Coast Guard Sector Anchorage watchstanders received a request for assistance from the fisherman reporting that his 30-foot fishing vessel was disabled and aground. Watchstanders maintained a communication schedule with the fisherman who later reported he was preparing to abandon ship onto Montague Island, an uninhabited bear relocation site, due to incoming surf. Watchstanders directed the launch of the Cordova Jayhawk aircrew.

Weather on scene was reported as 3-foot seas and 29-mph winds.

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A Coast Guard MH-60 Jayhawk helicopter crew rescued three people from a disabled vessel in Bristol Bay, Sunday.

The Jayhawk crew, with an Air Station Kodiak HC-130 Hercules airplane crew flying to support them, safely hoisted the crew from the disabled fishing vessel and transported them to Dillingham.

Coast Guard Sector Anchorage command center watchstanders received a distress call from the 32-foot fishing vessel’s operator reporting engine failure and a fear that the vessel would drift onto the nearby rocky shore.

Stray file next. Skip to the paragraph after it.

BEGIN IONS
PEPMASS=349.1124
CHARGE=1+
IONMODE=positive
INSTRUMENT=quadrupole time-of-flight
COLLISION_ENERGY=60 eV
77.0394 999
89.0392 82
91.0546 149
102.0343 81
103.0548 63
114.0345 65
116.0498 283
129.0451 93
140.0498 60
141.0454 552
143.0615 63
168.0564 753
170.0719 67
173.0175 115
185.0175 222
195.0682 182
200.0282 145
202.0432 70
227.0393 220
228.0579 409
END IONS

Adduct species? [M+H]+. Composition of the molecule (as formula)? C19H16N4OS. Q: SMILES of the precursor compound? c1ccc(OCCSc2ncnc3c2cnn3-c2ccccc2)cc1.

Coast Guard 17th District watchstanders directed the launch of the Jayhawk and Hercules aircrews, who travelled more than 250 miles to perform the rescue.

The vessel ran aground shortly after the completion of the hoist.

Weather on scene was reported as 35-mph winds and 5-foot seas.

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The Coast Guard is responding to the sinking of a fishing vessel in Kelp Bay near Sitka Friday.

Coast Guard personnel from Sector Juneau, the Coast Guard Cutter Maple and Air Station Sitka examined the scene of the sunken 49-foot fishing vessel Sierra Allene and are working with the vessel’s owner to mitigate the situation.

Watchstanders from the Sector Juneau command center received a radio call from the crew of the fishing vessel Irish when they discovered a portion of the Sierra Allene jutting out of the water.  The vessel’s owner reported the Sierra Allene has approximately 600 gallons of diesel fuel on board.

“The Coast Guard is working with stakeholders and the owner to resolve the situation and protect nearby sensitive areas,” said Ens. Charles Fraizzell, Sector Juneau assistant incident management division chief. 

The cause of the sinking is under investigation.